I had this comment from a reader, recently, and the question has been with me ever since, "Was it hard to learn to let go? To just believe that the right things would happen? I struggle with this and just wonder if you ever do."
While I know it in my bones, and feel it in my heart, and have proof all around me, yes, I still struggle to let go and believe the right things will happen.
I'm not sure what that's all about. Probably a messy combination of being human, needing to feel in control, habit, mistaken belief that if I'm not worrying, I'm not "doing" anything, and the influence of outside voices and forces.
To spend any significant amount of time dwelling on the past, or projecting fear into the future, can whip me up into a right proper frenzy, instantly.
I think more needs to be made about the word "right," too. Do I believe the "right" things will happen? Do things have to go my way to be right? When things aren't going "right," it's very easy to fall into the trap of generalizing, globalizing, panicking and believing everything is a catastrophe. Sometimes, perhaps often, the "right" thing comes into our life wearing a clever disguise.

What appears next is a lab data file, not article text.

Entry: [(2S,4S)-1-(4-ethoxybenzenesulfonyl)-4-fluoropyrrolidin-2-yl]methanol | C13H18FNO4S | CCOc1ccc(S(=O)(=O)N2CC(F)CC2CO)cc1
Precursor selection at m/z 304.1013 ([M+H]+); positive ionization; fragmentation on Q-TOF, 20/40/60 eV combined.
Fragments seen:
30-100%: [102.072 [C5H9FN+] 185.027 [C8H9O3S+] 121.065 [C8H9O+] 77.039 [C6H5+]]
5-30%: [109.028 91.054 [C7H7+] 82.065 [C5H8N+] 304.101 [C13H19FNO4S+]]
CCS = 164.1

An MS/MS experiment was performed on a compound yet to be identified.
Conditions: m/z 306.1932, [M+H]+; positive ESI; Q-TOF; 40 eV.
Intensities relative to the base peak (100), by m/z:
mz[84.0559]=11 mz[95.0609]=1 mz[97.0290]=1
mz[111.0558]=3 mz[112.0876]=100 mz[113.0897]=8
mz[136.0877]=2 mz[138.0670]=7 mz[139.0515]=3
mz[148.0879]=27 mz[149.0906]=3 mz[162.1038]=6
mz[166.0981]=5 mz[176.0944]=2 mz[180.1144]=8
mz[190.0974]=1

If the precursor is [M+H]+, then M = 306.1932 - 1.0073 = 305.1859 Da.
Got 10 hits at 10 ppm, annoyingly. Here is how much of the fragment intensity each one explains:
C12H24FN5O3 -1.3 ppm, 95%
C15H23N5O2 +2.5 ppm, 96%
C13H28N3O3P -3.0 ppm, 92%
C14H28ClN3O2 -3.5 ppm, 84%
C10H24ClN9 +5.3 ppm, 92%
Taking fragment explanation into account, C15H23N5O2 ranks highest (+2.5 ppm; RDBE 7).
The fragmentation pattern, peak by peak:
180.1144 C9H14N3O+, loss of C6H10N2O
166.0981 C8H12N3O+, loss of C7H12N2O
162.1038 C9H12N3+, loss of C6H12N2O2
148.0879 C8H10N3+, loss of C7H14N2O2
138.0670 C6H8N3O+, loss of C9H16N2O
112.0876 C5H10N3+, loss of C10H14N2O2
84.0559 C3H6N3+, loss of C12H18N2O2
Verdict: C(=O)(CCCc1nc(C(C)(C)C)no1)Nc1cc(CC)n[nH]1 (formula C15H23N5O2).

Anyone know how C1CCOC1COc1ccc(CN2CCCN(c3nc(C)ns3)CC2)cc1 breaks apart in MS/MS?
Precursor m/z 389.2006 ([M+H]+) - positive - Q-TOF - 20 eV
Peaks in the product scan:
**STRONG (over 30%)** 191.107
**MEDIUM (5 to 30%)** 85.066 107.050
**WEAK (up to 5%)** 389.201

Wil starts his new job today. He's been out of high school for three months now, having pretty much the time of his life, doing only what he wants to do and very little of what he doesn't. He's been happy, and the temptation is to keep it that way, arranging life carefully for him, so that he only has to do the things he enjoys and finds easy. We've been working to create a volunteer job for him where he will spend most of his time doing the things he prefers, but at least part of every day he will do something that challenges him, something he doesn't necessarily like and doesn't find easy. He will have a job coach, he will have supervision, he will have support, he will have checks and balances to make sure it's all going well, but there are many aspects of his new job that I am simply not in control of.
It's very hard to let any adult child go out into the world and face the challenges you know they will face. It is particularly hard to let a special needs adult move into the world, even with a lot of support, and enter the work world. But it's time. It's necessary. It's the next step towards greater independence. It's the next step towards greater self-actualization. It's the next step towards letting go.